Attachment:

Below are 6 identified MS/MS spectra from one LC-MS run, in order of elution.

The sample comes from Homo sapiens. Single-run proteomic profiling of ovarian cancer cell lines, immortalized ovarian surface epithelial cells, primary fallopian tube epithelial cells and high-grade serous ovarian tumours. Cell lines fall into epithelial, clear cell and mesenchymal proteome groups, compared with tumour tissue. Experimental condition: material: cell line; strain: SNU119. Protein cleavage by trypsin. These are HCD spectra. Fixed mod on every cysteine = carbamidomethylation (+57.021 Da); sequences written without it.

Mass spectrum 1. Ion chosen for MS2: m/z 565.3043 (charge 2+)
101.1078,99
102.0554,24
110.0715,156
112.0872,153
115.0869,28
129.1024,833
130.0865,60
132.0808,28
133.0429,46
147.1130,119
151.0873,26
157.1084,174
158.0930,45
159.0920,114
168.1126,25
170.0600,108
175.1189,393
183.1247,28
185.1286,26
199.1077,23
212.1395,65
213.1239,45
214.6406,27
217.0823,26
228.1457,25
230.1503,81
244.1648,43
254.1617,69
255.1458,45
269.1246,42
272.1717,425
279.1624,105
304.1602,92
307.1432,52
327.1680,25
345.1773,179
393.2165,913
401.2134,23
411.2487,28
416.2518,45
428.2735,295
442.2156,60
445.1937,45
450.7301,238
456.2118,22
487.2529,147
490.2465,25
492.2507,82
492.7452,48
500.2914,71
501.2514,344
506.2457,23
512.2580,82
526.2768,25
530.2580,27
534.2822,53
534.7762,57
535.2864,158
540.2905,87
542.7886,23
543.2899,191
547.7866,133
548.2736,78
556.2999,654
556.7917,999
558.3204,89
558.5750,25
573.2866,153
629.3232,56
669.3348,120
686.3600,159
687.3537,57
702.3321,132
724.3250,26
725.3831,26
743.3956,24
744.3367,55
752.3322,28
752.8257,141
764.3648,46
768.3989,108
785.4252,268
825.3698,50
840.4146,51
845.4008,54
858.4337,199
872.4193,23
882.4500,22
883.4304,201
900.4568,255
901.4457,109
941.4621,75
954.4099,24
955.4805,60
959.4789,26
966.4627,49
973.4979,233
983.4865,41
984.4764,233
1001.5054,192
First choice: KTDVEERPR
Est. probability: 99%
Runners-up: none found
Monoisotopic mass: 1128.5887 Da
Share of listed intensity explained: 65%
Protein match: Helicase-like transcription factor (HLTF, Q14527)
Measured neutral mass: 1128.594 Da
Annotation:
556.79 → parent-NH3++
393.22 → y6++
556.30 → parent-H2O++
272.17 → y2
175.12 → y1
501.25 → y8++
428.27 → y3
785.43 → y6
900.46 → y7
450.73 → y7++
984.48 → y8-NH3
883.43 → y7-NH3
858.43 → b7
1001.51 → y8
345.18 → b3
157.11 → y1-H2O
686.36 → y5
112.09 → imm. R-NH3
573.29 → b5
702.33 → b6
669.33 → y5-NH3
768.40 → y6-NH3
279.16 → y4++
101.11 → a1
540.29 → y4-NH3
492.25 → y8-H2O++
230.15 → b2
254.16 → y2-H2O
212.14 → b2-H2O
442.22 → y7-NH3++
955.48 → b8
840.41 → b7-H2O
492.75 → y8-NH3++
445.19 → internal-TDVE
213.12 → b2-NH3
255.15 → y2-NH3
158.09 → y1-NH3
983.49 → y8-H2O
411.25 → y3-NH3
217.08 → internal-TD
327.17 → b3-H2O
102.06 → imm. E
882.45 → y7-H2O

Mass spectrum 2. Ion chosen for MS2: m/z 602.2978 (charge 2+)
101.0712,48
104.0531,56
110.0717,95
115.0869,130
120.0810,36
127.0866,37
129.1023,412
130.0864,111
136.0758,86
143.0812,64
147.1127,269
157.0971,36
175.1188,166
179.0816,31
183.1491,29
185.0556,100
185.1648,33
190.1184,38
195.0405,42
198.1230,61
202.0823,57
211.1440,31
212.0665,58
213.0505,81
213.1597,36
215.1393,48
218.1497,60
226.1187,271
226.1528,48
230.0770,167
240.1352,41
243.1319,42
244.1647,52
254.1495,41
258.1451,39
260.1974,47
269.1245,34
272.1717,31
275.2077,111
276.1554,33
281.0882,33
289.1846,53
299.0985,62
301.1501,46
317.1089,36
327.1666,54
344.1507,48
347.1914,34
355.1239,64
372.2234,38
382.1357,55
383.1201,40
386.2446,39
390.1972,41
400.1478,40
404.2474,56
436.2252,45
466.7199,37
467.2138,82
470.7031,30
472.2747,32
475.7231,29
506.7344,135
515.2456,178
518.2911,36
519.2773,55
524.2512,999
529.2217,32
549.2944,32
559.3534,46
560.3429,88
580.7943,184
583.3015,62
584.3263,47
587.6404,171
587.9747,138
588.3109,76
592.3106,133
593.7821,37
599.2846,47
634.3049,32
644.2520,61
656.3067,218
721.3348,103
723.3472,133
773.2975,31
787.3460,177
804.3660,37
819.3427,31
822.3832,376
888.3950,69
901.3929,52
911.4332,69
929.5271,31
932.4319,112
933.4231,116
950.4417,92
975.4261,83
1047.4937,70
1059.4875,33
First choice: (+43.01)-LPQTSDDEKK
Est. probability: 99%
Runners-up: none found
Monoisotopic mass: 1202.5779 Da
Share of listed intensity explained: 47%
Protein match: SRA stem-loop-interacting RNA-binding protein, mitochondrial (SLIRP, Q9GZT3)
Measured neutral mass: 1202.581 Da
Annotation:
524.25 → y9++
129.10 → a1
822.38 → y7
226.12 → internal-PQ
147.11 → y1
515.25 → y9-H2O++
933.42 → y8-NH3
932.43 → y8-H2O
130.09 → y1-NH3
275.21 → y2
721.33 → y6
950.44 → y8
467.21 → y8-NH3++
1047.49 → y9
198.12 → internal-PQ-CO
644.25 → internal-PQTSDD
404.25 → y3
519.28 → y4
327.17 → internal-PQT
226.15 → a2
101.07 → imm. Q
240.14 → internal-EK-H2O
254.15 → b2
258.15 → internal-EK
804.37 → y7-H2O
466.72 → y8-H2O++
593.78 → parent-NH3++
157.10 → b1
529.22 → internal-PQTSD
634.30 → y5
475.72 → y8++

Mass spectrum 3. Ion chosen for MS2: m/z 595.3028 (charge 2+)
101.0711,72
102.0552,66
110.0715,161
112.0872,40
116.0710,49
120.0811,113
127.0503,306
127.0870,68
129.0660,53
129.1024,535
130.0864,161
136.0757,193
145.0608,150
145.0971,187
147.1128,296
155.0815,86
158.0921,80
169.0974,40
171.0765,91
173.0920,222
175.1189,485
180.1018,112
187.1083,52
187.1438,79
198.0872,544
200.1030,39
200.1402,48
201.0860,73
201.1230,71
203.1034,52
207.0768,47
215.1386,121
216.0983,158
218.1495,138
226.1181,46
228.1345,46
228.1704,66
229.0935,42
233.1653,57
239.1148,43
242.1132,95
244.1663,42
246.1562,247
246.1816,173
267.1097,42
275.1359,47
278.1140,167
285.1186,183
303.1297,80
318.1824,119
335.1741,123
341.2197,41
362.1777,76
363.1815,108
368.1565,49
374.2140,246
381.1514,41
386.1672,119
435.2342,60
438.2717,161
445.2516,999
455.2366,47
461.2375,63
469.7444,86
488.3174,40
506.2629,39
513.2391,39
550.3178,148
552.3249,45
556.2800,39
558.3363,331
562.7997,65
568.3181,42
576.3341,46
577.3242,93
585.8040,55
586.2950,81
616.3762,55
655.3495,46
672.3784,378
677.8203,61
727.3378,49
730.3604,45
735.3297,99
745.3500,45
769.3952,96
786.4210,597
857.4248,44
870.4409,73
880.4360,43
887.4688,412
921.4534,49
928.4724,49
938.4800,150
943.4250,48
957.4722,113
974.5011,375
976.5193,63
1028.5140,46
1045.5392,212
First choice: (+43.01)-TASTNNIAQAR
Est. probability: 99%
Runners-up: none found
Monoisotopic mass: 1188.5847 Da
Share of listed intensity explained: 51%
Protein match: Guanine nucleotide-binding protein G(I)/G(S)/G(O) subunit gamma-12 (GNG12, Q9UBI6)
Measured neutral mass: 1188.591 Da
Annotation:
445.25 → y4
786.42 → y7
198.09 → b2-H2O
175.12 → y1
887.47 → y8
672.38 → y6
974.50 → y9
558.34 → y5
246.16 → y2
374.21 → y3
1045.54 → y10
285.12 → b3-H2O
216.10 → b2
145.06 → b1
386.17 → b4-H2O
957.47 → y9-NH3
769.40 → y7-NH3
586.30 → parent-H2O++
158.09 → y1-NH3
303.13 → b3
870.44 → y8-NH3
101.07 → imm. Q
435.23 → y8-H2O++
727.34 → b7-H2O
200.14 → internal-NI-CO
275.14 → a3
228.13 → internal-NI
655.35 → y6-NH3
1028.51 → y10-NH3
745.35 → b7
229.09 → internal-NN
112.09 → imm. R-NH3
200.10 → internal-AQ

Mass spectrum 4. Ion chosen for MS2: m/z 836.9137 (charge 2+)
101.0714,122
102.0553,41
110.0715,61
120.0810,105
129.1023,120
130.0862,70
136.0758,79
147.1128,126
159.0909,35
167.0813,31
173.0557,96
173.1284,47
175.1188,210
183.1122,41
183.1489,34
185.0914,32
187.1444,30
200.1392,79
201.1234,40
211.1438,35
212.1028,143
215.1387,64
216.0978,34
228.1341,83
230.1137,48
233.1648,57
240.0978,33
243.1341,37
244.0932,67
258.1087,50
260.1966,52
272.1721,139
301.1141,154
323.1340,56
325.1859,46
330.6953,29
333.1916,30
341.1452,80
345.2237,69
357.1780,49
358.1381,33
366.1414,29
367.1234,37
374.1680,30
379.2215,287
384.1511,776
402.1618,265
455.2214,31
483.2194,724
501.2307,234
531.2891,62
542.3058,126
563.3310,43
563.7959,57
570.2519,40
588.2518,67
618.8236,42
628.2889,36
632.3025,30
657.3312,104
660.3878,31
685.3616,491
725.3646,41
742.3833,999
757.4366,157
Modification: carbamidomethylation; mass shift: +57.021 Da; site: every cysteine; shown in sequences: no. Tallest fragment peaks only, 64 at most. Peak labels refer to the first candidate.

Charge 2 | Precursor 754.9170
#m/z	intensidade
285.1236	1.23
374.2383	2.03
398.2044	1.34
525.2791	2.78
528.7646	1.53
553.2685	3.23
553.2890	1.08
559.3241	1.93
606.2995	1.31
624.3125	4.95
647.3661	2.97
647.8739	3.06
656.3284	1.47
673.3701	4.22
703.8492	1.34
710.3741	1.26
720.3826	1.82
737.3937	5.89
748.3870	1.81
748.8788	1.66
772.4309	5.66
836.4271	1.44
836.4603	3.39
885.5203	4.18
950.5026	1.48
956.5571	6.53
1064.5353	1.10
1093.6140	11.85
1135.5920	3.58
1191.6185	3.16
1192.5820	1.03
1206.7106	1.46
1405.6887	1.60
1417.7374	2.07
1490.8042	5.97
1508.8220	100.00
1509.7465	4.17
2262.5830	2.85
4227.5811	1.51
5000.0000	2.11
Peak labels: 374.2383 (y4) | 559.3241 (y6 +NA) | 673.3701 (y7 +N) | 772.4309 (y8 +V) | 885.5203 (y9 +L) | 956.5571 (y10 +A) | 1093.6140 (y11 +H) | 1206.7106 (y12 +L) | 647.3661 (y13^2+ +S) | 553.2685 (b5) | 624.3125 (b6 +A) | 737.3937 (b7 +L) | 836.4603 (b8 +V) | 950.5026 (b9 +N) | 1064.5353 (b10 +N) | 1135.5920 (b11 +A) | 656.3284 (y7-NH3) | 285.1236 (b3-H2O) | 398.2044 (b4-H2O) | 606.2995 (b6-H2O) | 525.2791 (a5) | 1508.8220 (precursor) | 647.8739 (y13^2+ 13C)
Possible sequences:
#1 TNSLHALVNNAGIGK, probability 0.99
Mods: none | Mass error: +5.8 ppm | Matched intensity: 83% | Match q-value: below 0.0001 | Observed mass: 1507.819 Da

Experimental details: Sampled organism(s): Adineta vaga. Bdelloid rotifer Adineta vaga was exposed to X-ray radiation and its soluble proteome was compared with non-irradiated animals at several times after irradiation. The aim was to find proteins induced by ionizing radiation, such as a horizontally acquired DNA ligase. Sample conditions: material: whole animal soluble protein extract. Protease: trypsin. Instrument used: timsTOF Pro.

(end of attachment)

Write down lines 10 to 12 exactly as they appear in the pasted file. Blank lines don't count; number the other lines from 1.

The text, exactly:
130.0865,60
132.0808,28
133.0429,46